This post originated from an RSS feed registered with Scala Buzz
by Daniel Sobral.
Original Post: Bugs and dynamically vs statically typed languages
Feed Title: Algorithmically challenged
Feed URL: http://dcsobral.blogspot.com/feeds/posts/default
Feed Description: Random thoughts of an IT worker in the stone age of computer science.
Something occurred to me that, unfortunately, was just a little bit too big for a tweet, so I decided to blog instead, and add more context.
While thinking about the perennial question of whether static typing help reduce the number of bugs in an otherwise well tested code base, I was reminded of how many bugs I saw tagged by newer versions of Scala with improved static analysis and correctness, or how damn hard it is to do variance right when you start using it.
I was then struck by a thought: the "bugs" I was thinking of were not caught by tests because no feature in the code actually used the buggy class in a way that revealed the bug. This also relates to variance, because variance in Java is defined at the usage site, instead of definition site. The definitions are all invariant in Java (aside from arrays).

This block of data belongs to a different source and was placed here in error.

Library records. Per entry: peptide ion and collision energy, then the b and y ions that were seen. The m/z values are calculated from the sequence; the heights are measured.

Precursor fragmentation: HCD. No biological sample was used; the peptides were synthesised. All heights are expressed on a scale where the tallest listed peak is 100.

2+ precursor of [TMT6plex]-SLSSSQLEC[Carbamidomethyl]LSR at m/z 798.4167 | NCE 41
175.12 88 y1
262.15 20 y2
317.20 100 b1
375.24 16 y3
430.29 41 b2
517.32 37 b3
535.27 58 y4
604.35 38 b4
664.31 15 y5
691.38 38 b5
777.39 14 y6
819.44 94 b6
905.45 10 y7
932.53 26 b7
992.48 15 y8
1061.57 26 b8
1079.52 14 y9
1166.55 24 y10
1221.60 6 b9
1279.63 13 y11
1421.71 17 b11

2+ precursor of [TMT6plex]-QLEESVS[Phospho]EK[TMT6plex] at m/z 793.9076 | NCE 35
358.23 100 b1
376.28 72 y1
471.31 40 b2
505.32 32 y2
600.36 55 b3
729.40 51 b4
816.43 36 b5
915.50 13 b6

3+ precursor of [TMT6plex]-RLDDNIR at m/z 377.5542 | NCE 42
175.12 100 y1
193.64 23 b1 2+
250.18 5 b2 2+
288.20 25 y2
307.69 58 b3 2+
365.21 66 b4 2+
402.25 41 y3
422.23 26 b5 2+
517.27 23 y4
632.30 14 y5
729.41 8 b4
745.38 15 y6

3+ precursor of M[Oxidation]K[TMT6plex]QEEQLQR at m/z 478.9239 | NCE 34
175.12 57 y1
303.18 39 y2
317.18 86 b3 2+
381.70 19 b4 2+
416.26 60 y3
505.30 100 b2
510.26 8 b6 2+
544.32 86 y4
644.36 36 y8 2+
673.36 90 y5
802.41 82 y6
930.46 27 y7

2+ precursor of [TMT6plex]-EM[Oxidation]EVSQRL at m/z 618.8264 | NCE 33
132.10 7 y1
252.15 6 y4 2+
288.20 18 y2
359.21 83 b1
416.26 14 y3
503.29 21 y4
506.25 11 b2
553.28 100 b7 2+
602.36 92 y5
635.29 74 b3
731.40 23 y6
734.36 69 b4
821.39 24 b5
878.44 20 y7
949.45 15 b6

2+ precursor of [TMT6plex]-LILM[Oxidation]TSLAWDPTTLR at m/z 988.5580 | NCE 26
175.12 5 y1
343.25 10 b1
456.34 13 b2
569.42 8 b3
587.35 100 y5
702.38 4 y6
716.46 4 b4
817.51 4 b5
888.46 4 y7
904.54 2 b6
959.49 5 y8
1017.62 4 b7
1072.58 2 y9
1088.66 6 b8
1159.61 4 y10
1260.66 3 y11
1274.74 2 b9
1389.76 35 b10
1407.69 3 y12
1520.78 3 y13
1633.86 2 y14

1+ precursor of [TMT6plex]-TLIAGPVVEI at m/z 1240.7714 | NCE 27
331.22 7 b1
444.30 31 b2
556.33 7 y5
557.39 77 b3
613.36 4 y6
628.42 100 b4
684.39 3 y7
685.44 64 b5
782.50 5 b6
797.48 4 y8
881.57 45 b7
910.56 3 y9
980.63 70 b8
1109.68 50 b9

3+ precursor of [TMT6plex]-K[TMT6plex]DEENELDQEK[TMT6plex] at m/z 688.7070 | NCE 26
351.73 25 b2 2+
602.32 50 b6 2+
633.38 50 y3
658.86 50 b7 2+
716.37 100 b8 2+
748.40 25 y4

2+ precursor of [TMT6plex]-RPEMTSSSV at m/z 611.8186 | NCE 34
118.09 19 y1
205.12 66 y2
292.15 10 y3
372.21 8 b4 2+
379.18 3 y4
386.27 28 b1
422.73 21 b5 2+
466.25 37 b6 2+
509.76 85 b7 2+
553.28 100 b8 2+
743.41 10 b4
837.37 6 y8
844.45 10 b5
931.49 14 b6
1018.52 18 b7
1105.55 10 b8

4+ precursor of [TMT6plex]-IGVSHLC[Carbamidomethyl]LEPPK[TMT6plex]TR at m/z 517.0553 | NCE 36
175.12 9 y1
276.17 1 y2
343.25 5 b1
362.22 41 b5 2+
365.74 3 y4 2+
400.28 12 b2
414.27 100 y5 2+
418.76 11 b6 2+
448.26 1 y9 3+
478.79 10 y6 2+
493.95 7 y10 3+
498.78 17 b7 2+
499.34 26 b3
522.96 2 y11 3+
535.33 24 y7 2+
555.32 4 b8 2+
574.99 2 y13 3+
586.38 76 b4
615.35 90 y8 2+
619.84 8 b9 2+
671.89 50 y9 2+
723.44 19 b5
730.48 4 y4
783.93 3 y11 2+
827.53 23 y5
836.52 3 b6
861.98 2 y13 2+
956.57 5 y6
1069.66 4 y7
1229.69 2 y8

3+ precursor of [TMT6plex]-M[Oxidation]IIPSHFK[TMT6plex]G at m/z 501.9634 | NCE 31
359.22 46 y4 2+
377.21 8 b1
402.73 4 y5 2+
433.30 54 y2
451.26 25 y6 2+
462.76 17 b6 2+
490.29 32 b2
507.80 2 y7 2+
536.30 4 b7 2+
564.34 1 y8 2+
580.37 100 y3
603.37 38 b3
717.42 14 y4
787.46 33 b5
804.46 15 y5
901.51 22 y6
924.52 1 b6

So, thinking about it, I came up with the following hypothesis:
Dynamically typed language proponents consider "bugs" to be things that the user of the software can cause it to do, while statically typed language proponents consider "bugs" to be things that users of the code can cause it to do. That would certainly account for some differences in attitude and beliefs I perceive. On the other hand, it might just be my imagination.